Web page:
by Shari Balouchi
The Keystone XL Pipeline has been a controversial topic on Sewanee’s campus since last year. In Nov 2011 Sewanee honorary degree recipient Bill McKibben led students to a rally in Washington D.C. where President Obama showed support for environmental efforts against the Keystone XL Pipeline by rejecting a plan that routed the pipeline through Nebraska’s Sandhills region. This year, an alternative route has been proposed and will soon be voted upon by the President. McKibben, alongside the Sierra Club, led a rally of tens of thousands to, once again, protest the construction of the Keystone XL pipeline on Feb 17.
A group of Sewanee students were eager to attend the rally, but they needed around $600 to cover the cost of transportation. In order to raise money, students held a bake sale beginning Feb 12, just five days before the rally. Cookies, breads, and brownies were sold for the next three days outside McClurg Dining Hall and in Dupont Library. Sustain Sewanee, the campus leaders for environmental issues, provided ingredients for the baked goods and several Sewanee students and community members baked and sold the treats. The bake sale yielded $351.72, which went directly towards transportation for the seven Sewanee students via a Sierra Club chartered bus. Due to support from the bake sale, attending students only had to pay $15 each.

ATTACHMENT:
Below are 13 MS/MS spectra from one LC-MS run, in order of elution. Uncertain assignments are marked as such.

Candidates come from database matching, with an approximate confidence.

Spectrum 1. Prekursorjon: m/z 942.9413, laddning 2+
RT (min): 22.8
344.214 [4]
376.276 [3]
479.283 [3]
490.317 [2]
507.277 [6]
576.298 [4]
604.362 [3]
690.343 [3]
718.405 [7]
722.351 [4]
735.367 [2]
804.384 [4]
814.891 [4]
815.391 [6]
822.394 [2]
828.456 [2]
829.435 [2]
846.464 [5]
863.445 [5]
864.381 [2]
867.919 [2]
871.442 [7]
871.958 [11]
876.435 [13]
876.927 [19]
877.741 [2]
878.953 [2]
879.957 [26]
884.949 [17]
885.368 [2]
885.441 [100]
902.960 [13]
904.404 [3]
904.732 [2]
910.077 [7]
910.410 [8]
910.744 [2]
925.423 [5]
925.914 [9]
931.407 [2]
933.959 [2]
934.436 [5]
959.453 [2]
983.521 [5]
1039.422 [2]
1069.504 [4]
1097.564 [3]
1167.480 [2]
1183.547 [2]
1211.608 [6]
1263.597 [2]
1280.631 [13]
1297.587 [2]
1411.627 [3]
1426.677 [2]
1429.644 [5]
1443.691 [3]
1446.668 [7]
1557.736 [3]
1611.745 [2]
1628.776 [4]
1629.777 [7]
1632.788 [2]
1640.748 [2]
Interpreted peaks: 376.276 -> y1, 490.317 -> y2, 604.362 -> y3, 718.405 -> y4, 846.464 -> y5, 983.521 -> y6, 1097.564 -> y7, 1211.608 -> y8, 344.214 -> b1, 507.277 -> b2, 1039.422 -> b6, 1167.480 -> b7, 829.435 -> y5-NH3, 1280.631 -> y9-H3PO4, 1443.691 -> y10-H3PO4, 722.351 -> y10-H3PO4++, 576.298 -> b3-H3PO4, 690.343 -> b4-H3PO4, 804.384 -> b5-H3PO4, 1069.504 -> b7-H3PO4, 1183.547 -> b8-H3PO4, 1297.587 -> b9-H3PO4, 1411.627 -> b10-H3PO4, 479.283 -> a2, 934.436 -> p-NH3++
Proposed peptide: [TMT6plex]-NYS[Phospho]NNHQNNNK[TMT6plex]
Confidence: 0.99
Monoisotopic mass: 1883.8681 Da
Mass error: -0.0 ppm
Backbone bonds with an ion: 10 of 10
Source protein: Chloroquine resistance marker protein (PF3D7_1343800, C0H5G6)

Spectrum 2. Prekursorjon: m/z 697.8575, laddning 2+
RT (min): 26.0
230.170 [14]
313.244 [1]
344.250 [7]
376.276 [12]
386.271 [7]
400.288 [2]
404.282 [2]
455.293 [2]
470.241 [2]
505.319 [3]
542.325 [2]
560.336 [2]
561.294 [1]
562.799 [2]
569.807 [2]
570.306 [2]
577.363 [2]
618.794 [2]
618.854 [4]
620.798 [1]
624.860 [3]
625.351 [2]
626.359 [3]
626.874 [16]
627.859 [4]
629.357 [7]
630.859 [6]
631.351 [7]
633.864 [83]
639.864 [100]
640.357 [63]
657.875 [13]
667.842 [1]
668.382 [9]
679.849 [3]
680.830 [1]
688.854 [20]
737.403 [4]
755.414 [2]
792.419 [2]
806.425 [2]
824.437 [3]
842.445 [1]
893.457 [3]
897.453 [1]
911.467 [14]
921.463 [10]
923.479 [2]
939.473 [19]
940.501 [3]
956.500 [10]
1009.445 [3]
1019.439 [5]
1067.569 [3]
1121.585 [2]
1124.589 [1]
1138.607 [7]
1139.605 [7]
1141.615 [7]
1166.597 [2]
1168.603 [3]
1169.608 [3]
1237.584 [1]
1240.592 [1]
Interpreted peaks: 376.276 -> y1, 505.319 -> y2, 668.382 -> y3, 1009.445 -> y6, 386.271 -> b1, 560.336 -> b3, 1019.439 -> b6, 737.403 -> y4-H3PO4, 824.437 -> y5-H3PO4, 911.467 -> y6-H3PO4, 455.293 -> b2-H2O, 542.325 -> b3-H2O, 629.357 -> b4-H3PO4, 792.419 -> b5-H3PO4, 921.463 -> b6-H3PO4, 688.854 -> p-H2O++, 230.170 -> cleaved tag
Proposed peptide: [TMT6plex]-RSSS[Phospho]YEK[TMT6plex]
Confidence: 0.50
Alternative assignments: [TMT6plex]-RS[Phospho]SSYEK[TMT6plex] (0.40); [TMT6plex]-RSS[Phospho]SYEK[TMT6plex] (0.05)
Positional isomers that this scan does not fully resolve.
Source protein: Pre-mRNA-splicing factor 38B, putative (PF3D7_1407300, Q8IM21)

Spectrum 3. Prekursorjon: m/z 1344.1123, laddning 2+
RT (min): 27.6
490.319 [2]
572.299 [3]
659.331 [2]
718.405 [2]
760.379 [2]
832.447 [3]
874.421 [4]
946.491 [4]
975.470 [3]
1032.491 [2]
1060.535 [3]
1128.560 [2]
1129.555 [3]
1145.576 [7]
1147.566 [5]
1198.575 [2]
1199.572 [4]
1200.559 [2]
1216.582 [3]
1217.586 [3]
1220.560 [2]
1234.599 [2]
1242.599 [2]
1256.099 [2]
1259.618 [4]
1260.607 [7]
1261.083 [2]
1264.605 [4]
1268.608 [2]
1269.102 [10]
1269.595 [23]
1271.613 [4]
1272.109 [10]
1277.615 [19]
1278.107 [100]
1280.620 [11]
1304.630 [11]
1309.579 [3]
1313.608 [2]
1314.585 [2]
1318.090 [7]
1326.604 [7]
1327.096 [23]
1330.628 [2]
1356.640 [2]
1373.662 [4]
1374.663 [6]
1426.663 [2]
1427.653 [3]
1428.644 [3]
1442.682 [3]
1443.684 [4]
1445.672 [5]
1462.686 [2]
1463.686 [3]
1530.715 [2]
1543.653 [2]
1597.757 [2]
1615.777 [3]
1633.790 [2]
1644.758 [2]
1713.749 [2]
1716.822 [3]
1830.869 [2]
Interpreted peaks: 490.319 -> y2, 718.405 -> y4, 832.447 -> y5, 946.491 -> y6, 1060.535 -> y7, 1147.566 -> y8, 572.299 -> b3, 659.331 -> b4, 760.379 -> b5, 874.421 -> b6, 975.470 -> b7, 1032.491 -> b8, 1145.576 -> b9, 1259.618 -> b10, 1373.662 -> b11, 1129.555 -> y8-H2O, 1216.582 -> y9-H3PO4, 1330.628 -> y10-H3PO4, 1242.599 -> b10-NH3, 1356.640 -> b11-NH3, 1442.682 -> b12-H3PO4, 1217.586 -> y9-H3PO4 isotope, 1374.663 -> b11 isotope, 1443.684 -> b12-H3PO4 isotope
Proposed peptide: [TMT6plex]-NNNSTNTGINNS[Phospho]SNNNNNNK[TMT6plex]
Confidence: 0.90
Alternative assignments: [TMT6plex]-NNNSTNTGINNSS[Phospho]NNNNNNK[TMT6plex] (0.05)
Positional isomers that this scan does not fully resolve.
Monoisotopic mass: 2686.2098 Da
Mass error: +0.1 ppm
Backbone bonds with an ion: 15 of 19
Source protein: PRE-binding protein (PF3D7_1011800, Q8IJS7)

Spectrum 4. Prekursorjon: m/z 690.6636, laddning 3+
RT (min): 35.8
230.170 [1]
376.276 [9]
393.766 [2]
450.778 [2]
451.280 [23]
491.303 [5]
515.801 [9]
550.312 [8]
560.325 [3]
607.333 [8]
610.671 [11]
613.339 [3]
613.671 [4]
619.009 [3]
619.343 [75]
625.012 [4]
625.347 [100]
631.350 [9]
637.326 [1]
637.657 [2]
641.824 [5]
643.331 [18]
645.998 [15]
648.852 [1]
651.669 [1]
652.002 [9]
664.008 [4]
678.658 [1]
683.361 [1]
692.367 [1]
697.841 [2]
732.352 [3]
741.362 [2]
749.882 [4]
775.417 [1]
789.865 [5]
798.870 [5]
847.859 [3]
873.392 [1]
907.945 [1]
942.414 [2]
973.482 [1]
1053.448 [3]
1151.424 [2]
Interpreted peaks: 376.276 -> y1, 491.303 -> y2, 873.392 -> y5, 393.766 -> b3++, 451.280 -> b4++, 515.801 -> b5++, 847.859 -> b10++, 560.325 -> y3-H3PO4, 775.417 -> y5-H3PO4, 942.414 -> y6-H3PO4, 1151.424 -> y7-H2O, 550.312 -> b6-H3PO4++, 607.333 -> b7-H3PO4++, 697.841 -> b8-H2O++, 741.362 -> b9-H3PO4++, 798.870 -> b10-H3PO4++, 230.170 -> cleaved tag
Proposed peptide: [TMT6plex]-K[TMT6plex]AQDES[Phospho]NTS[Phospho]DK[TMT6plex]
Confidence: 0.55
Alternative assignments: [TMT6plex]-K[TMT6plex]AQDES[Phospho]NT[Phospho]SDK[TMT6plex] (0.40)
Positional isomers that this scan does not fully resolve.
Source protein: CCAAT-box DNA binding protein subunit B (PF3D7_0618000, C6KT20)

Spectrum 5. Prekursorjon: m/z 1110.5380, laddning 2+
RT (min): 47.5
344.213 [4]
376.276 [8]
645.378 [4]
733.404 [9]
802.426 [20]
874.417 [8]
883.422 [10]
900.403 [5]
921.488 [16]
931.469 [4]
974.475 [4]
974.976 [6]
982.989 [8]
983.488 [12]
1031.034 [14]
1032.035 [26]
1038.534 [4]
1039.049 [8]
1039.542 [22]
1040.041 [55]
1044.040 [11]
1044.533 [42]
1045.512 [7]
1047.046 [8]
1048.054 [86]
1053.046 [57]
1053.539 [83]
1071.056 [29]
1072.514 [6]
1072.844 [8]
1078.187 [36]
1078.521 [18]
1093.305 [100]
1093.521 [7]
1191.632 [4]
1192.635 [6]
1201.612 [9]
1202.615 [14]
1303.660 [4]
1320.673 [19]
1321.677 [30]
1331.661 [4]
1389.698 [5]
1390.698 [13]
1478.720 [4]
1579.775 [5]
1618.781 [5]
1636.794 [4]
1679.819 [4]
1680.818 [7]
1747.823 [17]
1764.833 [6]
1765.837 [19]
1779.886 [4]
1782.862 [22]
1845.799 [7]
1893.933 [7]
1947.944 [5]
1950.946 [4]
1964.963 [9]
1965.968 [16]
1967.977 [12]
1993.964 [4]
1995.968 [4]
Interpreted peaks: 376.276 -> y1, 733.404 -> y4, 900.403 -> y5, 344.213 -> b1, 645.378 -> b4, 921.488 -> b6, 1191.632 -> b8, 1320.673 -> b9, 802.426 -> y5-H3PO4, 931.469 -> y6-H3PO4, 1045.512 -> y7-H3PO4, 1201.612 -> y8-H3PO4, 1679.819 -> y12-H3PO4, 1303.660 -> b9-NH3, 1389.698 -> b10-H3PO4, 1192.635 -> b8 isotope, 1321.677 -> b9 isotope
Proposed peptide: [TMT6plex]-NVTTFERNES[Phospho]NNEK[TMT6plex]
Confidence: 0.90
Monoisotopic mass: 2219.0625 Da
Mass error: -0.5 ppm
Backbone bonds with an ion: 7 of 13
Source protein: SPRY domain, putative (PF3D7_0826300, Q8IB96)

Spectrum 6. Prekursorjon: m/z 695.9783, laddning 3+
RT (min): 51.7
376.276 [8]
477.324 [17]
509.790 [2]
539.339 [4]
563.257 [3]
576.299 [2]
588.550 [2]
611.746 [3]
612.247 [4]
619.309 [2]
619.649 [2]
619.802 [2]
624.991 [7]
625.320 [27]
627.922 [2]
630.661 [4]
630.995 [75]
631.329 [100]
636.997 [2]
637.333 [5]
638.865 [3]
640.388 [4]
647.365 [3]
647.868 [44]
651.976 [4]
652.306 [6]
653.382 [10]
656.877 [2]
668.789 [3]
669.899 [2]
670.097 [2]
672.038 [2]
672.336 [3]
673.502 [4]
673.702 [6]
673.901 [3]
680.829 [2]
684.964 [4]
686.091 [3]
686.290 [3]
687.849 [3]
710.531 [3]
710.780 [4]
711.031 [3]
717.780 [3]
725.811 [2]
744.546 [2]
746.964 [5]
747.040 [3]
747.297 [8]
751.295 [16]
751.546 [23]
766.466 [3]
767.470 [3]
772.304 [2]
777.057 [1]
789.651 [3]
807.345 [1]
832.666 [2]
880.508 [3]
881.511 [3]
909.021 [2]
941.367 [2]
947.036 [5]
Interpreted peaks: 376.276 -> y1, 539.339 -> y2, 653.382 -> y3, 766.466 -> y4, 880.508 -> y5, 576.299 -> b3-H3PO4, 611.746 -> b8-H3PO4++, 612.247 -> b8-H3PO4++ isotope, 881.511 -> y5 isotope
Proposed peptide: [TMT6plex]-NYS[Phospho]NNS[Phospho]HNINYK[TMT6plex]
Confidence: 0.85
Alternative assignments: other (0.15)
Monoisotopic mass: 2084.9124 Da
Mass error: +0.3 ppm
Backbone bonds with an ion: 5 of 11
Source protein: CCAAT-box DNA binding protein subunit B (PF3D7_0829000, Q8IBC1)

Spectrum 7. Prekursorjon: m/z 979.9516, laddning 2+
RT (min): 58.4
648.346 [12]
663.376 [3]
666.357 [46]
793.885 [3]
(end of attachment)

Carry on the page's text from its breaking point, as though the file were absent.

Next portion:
Though the southern half of the pipeline is already under construction, the president has yet to approve the section that would allow tar sands oil to be transported from Canada to the U.S. Gulf Coast. This would be the largest pipeline outside of Russia and China and could transport more than 500,000 barrels of crude oil a day.
Proponents of the pipeline claim that the project would create thousands of jobs and provide economic independence for the country in the production of oil. Critics of the pipeline are unconvinced of the 57 special conditions outlined by TransCanada, the company behind the pipeline initiative, and fear an increase in carbon emissions as well as other environmental threats. Leakage is also a concern for critics who fear land and water contamination. Though the president has not yet made a formal decision, the impact of the rally cannot go unseen. The Feb 17 rally involved 168 organizations and was the largest climate march in United States history, according to The Sierra Club website.